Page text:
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She’s even considering expanding her brand by acquiring the dating service Matchmaker—at least until she learns that Samson Lima, the pro football player who ghosted her, is their spokesperson.
If your group loves discussions about feminism, women in tech, and modern dating, you’ll find this book to be your perfect match. Steinberg plays with form in this unusual novel about teenagers enjoying the beach over the summer.
Now for the first time in history, all the pieces of The Secret come together in a revelation that is life transforming for all who experience it.
Being single for a very long time and seeing my friends and family all in relationships, I wished for a loving, faithful partner for myself.
One of those teenagers–a young woman–drowns one night, and the rest of the group must grapple with their own culpability.
We bet your club will love discussing how the Steinberg’s stylistic decisions impact the reader’s experience of this novel.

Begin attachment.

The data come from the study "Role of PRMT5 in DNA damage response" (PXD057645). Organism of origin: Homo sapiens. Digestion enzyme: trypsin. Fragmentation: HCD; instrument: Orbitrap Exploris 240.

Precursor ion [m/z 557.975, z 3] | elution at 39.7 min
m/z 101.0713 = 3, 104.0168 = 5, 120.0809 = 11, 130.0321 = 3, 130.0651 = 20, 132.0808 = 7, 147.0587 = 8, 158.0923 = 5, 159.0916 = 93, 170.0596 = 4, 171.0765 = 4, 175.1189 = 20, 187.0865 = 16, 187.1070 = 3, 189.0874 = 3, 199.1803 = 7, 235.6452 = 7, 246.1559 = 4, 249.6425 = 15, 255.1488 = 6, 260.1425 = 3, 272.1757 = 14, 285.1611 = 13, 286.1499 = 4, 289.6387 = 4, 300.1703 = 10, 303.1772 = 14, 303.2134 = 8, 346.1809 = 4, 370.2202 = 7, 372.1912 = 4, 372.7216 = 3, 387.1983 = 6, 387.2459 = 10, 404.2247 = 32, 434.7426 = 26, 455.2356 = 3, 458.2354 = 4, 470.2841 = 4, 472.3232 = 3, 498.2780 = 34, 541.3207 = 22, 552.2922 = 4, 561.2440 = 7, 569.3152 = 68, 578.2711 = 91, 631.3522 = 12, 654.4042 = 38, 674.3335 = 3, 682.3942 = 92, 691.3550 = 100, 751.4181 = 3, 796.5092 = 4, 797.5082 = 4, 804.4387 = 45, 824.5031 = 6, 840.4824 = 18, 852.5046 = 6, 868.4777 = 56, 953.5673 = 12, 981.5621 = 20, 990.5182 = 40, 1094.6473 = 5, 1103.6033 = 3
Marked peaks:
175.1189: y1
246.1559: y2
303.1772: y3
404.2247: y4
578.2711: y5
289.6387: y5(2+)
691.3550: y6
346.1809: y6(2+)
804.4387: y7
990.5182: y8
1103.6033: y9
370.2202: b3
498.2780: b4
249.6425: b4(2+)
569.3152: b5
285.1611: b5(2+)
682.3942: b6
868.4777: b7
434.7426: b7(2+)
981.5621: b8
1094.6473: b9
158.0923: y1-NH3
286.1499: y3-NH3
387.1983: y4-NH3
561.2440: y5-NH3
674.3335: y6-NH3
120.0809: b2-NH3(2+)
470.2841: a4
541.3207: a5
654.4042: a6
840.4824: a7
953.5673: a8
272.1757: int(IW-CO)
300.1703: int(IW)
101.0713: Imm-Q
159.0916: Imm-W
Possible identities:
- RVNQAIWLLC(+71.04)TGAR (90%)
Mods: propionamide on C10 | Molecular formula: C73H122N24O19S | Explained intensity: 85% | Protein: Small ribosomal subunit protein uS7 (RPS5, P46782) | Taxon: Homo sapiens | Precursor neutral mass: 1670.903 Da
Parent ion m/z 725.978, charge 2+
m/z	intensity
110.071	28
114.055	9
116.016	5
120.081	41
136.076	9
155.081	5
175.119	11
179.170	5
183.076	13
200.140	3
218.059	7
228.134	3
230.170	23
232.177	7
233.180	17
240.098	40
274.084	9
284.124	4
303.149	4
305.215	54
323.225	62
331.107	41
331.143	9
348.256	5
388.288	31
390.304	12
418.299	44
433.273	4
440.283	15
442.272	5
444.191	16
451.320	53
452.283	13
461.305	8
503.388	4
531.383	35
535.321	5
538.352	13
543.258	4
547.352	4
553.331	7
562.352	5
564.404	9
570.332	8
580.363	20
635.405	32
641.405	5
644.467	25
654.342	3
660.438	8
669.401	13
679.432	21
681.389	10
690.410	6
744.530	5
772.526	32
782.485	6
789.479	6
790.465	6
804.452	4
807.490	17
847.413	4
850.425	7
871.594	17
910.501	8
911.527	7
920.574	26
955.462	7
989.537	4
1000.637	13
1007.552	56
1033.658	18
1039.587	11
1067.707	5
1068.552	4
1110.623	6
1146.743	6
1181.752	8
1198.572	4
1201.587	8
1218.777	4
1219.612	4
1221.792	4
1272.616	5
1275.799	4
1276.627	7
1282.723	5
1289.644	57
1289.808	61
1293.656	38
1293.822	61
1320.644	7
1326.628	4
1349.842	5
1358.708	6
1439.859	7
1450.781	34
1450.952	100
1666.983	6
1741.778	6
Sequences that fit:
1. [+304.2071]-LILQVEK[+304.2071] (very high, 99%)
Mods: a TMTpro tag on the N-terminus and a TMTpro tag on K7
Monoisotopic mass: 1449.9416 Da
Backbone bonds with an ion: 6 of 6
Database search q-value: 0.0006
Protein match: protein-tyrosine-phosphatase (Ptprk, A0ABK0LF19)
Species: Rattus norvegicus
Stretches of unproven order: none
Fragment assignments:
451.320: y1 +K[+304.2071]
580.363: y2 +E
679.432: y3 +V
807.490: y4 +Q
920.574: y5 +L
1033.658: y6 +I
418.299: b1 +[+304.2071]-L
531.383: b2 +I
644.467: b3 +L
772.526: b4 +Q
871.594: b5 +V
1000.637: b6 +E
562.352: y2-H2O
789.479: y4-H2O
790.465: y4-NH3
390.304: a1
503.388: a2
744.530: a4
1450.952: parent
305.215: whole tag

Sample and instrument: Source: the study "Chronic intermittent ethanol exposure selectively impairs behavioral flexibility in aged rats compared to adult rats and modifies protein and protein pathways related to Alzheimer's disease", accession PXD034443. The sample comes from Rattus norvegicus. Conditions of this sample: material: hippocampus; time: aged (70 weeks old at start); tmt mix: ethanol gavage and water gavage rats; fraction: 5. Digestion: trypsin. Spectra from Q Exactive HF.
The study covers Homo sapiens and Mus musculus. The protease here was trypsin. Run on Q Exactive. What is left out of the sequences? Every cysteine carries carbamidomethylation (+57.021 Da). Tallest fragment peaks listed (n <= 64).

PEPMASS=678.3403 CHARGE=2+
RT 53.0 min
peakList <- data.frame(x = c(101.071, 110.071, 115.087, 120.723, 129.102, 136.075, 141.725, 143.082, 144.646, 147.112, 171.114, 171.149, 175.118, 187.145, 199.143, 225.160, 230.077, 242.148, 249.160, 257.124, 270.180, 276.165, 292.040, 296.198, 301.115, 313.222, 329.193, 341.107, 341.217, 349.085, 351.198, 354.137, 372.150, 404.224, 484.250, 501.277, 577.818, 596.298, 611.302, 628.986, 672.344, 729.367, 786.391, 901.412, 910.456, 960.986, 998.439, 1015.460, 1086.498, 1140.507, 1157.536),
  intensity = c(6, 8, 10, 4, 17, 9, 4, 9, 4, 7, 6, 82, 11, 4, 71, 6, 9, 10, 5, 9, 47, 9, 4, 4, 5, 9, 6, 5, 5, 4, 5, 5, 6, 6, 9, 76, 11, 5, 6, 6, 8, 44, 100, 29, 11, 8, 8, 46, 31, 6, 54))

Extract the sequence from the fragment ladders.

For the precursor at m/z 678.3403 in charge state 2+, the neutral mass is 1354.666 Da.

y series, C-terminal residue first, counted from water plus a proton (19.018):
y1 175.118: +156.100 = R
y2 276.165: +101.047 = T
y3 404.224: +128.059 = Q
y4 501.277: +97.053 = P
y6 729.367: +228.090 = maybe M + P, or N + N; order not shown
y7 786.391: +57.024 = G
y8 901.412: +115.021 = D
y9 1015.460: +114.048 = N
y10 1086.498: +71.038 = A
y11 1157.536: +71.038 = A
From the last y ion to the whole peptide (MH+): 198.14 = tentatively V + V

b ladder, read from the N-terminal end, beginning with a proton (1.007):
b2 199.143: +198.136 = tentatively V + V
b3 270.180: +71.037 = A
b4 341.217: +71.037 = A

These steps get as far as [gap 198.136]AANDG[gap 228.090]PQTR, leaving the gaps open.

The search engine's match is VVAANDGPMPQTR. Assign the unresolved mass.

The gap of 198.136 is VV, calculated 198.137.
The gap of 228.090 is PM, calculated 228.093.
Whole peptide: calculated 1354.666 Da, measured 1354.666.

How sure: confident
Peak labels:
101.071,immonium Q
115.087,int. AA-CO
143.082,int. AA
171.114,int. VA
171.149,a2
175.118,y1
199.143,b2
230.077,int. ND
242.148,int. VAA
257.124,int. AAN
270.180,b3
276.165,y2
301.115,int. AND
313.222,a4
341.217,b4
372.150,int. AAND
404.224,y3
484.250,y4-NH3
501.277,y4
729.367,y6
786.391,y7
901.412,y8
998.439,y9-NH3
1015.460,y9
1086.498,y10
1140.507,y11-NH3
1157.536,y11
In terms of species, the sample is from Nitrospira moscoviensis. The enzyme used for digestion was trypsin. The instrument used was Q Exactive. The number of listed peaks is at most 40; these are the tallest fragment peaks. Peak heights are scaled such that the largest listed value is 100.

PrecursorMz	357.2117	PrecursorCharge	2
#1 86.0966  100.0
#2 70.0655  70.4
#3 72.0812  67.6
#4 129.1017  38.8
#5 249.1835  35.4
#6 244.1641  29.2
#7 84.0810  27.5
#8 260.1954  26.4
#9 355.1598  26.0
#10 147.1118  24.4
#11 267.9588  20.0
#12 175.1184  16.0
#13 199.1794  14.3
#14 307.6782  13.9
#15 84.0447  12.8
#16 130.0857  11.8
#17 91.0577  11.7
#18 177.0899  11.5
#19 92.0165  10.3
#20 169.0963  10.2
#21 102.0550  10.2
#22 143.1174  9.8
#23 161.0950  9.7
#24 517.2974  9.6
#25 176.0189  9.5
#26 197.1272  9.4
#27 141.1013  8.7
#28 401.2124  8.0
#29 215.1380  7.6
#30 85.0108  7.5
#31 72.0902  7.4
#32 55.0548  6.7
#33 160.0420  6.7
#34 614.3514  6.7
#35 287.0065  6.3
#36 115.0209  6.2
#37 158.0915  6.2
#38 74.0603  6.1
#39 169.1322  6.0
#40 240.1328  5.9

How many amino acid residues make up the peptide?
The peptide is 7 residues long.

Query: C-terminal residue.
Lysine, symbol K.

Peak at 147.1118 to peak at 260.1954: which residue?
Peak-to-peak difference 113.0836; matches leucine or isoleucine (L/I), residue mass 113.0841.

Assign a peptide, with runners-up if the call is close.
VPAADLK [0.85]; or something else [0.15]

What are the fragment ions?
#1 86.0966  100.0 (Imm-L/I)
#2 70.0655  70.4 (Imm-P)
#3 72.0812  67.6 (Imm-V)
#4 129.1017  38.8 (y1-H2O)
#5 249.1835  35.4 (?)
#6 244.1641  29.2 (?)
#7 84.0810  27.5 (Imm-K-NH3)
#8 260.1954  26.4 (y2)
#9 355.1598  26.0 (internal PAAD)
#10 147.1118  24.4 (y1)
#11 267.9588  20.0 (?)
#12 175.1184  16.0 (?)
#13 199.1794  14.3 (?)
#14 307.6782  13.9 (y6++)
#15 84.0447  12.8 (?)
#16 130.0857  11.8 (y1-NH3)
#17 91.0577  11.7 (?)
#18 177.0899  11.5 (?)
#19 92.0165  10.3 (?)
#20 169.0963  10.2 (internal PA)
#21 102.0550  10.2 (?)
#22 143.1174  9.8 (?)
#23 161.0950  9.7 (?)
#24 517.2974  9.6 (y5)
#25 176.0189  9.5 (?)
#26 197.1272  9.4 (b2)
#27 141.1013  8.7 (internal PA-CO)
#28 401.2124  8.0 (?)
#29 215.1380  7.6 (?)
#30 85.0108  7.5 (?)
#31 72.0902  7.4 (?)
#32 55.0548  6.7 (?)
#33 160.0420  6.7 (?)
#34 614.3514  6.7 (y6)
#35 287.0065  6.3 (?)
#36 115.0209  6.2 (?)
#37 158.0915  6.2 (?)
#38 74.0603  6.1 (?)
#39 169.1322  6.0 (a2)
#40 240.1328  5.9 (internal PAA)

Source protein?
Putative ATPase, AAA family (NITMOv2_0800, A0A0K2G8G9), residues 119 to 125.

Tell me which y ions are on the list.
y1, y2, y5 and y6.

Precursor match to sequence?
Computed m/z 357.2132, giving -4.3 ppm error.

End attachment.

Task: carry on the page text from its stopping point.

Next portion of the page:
She doesn’t exactly receive a warm welcome at her new Boston firehouse, and it seems as though her male coworkers resent having a woman in their ranks. Stacey Lee transports readers to 1890 Atlanta, where 17-year-old Jo Kuan is working as a lady’s maid.
Cassie’s got her hands full as it is when she develops feelings for a fellow firefighter. Once her shift ends, however, she gets to work as Miss Sweetie, the city’s popular advice columnist.
While some commend her, others make it their mission to uncover her true identity.
Afra, who has always loved and created art, suffers from blindness after witnessing the horrors in Aleppo.
She and Nuri journey towards safety, remembering their pasts and reflecting on the uncertainty of their futures.
Critics have claimed that books such as this promote political complacency and a failure to engage with reality, New York Times bestselling authors of The Passion Test, Janet Bray Attwood and Chris Attwood, are not featured in the film or the book, but arranged 36 of the 52 interviews for the film, many of which are referenced in the book.
Byrne re-introduces a notion originally popularized by persons such as Madame Blavatsky and Norman Vincent Peale that thinking about certain things will make them appear in one's life.